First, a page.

Essentially gossip—in spite of the trendy title—in these 13 essays by various authors on the influence that sexually paired writers or artists have on each other. Chadwick also examined the issue of gender and creativity in Women, Art, and Society (1990) with the same superficial and fragmented results. How to reconcile the solitude that creativity requires with the love that artists crave? In these pieces, creativity becomes incidental. Instead, there are tales of monumental disorder, power struggles, madness and suicide, emotional chaos, and intense and often deviant political and sexual lives—all giving the clear message that creative people inflict immense damage on those who dare to love them. Marriage is rare, and adultery and sexual experimentation commonplace. Vanessa Bell and Duncan Grant (Lisa Tickner), Virginia Woolf and Vita Sackville-West (Louise de Salvo), and Anaãs Nin and Henry Miller (Noel Riley Fitch) are the most familiar couples. Chadwick offers one successful pairing in Sonia Delaunay and her husband, Robert, a painter whose theory of simultaneity Sonia translated into fashion design. And there's a mutually enriching collaboration in the secret pairing of Jasper Johns and Robert Rauschenberg (Jonathan Katz). Most pairings, however, display predictable inequities: Camille Claudel driven mad by Rodin (Anne Higonnet); Clara Malraux silenced by AndrÇ (de Courtivron); and the literal possession of Jackson Pollock's life by his wife, Lee Krasner (Anne Wagner), the major informant for his biographers. And however romanticized and sanitized, Frida Kahlo and Diego Rivera (Hayden Herrera) and Lillian Hellman and Dashiell Hammett (Bernard Benstock) still appear savage, disturbed, self- destructive, and power-hungry. A collection that raises questions not so much about pairing or even creativity, but rather about how people living such chaotic lives function at all—and about why those who enjoy their art should care about their sexual logistics.

Pub Date: June 1, 1993

ISBN: 0-500-01566-X

Page Count: 256

Publisher: Thames & Hudson

Review Posted Online: May 20, 2010

Kirkus Reviews Issue: April 15, 1993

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Possibly inspired by the letters Cleary has received as a children's author, this begins with second-grader Leigh Botts' misspelled fan letter to Mr. Henshaw, whose fictitious book itself derives from the old take-off title Forty Ways W. Amuse a Dog. Soon Leigh is in sixth grade and bombarding his still-favorite author with a list of questions to be answered and returned by "next Friday," the day his author report is due. Leigh is disgruntled when Mr. Henshaw's answer comes late, and accompanied by a set of questions for Leigh to answer. He threatens not to, but as "Mom keeps nagging me about your dumb old questions" he finally gets the job done—and through his answers Mr. Henshaw and readers learn that Leigh considers himself "the mediumest boy in school," that his parents have split up, and that he dreams of his truck-driver dad driving him to school "hauling a forty-foot reefer, which would make his outfit add up to eighteen wheels altogether. . . . I guess I wouldn't seem so medium then." Soon Mr. Henshaw recommends keeping a diary (at least partly to get Leigh off his own back) and so the real letters to Mr. Henshaw taper off, with "pretend," unmailed letters (the diary) taking over. . . until Leigh can write "I don't have to pretend to write to Mr. Henshaw anymore. I have learned to say what I think on a piece of paper." Meanwhile Mr. Henshaw offers writing tips, and Leigh, struggling with a story for a school contest, concludes "I think you're right. Maybe I am not ready to write a story." Instead he writes a "true story" about a truck haul with his father in Leigh's real past, and this wins praise from "a real live author" Leigh meets through the school program. Mr. Henshaw has also advised that "a character in a story should solve a problem or change in some way," a standard juvenile-fiction dictum which Cleary herself applies modestly by having Leigh solve his disappearing lunch problem with a burglar-alarmed lunch box—and, more seriously, come to recognize and accept that his father can't be counted on. All of this, in Leigh's simple words, is capably and unobtrusively structured as well as valid and realistic. From the writing tips to the divorced-kid blues, however, it tends to substitute prevailing wisdom for the little jolts of recognition that made the Ramona books so rewarding.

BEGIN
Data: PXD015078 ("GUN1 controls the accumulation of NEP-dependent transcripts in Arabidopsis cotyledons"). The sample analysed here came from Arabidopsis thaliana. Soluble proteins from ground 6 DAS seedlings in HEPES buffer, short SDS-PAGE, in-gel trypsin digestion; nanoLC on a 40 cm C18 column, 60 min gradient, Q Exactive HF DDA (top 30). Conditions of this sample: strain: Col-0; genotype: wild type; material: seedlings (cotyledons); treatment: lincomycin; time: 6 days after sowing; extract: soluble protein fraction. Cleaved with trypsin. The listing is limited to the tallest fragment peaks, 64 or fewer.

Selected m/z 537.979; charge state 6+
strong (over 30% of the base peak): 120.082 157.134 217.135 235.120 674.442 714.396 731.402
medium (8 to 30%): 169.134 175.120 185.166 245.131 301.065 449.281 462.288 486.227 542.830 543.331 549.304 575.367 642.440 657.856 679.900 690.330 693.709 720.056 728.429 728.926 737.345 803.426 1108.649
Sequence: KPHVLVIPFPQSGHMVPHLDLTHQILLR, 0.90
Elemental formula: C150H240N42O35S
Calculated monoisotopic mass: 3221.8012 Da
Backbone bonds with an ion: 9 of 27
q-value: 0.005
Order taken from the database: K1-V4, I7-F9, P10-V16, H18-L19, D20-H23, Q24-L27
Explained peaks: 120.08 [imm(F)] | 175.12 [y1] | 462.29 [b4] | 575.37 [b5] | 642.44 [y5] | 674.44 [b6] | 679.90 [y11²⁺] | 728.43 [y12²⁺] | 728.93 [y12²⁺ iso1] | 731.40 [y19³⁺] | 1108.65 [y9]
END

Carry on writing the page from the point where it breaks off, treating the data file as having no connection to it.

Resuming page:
Pub Date: Aug. 22, 1983

ISBN: 143511096X

Page Count: 133

Publisher: Morrow/HarperCollins

Review Posted Online: Oct. 16, 2011

Kirkus Reviews Issue: Aug. 1, 1983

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Stricter than, say, Bergen Evans or W3 ("disinterested" means impartial — period), Strunk is in the last analysis...



Privately published by Strunk of Cornell in 1918 and revised by his student E. B. White in 1959, that "little book" is back again with more White updatings.

Stricter than, say, Bergen Evans or W3 ("disinterested" means impartial — period), Strunk is in the last analysis (whoops — "A bankrupt expression") a unique guide (which means "without like or equal").

Pub Date: May 15, 1972

ISBN: 0205632645

Page Count: 105

Publisher: Macmillan

Review Posted Online: Oct. 28, 2011

Kirkus Reviews Issue: May 1, 1972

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